City of Opposites

Penelope Cruz is from here. That was 99% of why I came to Madrid, but as it turns out there’s much more to love about this place. I’ve been here since September, but it would be impossible to cram 4 months’ worth of stories and pictures into a single post. Instead, I’ll highlight some of the best and the worst of what I’ve experienced so far. As this is my first post, a bit of background on me: I’m…you don’t care. You came to read about Spain. Fine then. Here it is:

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Fullscreen it to really take it in.

As you can see, the word “beautiful” wouldn’t do it justice. It’s also not enough fully describe Madrid’s unique vibe. One thing that stands out is how seemingly opposite concepts come together so perfectly in this city. For starters, it’s fascinating how the classic architecture meets modern, top-of-the-line infrastructure. The streets are lined with buildings that look like a something out of a history book, and yet you can get anywhere within minutes through well-build roads with smooth traffic and a transit system that puts the TTC to shame (or Translink for readers back home. Pretty much just mom -__-).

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Another beautiful set of opposing ideas is the blend of big-city energy and small town tradition that brings the city to life. The best example of this happens every Sunday, and it’s called El Rastro. Every Sunday morning, a neighbourhood called La Latina fills up with vendors setting up stalls, tents and blankets on the ground to sell clothes, accessories, art, toys, human kidneys, souvenirs, and plenty of other things for incredibly cheap. I’m lying about the kidneys (duh), but there are plenty of random things sold here that you could never find anywhere else, and that’s a huge part of what draws thousands of people here every week.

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Rastro 1

The streets are completely crowded with people, and yet somehow over all the chatter of flocking Spaniards and tourists the sellers manage to make themselves heard as they yell out their offers. There are tons of great deals, but on my first visit I bought a couple of polo shirts on impulse and learned the hard way not to get too excited when I see cheap prices…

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The traditional Spanish spirit isn’t just at El Rastro. It’s everywhere and every day in   coffee shops teeming with overly affectionate couples and tapa restaurants lively with music. It’s in every narrow, one way street where kids play soccer football on makeshift fields and neighbours share beers and engage in loud conversations late into the night. I love the sound of it all but it’s almost impossible to tell if they are arguing or not, for two main reasons: 1. Spaniards tends to be loud and direct, even when being friendly and 2. I don’t know what they’re saying because I can barely understand Spanish.

My absolute favorite thing about Spain, the language, is the one thing that’s caused me the most trouble. I showed up way too confident, and despite only having one semester of Spanish class under my belt I thought it’d be fine to come here and take university classes in Spanish. Reality slapped me in the face from very first day of class.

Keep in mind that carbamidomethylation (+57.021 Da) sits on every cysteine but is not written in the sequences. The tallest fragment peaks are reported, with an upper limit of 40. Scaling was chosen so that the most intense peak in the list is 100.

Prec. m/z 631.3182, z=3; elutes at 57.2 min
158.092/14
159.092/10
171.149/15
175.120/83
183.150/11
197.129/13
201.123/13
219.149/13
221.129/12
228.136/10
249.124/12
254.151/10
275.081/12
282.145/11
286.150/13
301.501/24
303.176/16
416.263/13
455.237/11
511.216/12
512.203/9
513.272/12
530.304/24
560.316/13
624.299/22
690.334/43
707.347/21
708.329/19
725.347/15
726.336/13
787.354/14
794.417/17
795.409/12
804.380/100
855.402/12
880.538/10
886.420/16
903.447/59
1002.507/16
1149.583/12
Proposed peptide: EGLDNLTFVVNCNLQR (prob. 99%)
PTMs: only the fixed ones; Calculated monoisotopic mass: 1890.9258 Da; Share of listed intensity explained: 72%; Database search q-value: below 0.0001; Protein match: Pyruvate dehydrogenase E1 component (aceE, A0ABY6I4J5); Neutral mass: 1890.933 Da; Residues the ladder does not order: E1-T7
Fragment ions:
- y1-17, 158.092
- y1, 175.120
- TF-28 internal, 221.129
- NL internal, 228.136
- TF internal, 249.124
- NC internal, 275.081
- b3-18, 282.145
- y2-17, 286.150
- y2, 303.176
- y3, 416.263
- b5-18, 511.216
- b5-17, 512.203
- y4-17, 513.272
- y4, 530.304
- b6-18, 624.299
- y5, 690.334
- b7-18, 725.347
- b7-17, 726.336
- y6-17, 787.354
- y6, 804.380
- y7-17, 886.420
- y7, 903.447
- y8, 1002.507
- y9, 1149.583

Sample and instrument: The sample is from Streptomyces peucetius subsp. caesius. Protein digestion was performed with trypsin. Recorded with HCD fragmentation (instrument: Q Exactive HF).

I was expecting to hear:

“Buenos días clase. Me llamo Rosa. Soy la profesora.”

But instead it was more:

“Hola chicos hoyvamosaempezaconlossiwechuwudnmiowufndd…….”

 “Repeat that por favor? Yo no understand.”

Fortunately, Spanish people are some of the most approachable, friendly and helpful people in the world, so because of my classmates I managed to get through a semester. The only thing left to deal with was by far cruelest thing about Spanish universities: exams are right after the holidays.

It would have been great to enjoy those two and a half weeks of holidays to their full potential, but it’s not exactly easy when the imminent threat of 5 exams slowly gnaws away at your thoughts. Despite that, Madrid did a great job keeping us poor students distracted and entertained with what is definitely the most awe-inspiring holiday spirit I’ve ever seen.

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The holiday period culminated on the night of the December 31st with a Time-Square-like atmosphere in the dead centre of the city. As is customary here, thousands of people counted down the final seconds of 2013 together at Puerta del Sol  and then right after that, ate 12 grapes – one grape every second, for the first 12 seconds of the year. I don’t get it either but trust me it was beautiful.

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That’s not even scratching the surface of the multitude of traditions and beliefs that define this city. Madrid visually stunning – so much that it’s the only thing that made me start using Instagram regularly #shamelessselfpromo. But behind beyond the pretty sights and the delicious food there is an incredibly interesting culture and history that I’m still just starting to get to know.

As the second half of this exchange begins, I’ll be happy to share as much as I can about those but also some of the more mundane, day-to-day aspects of Madrid and its people. In these first months, I’ve really gotten interested in the subtle differences between young people in Spain and us Canadians: how they live, how they think, in school, night-life, relationships etc. Hopefully, I’ll also get to share a bit about whatever other cities and countries I can manage to afford visiting. But anyway, there are months ahead to get that all out. For now, I’ll end here and wish you all good luck with the New Year.

Until next time,

Jonny K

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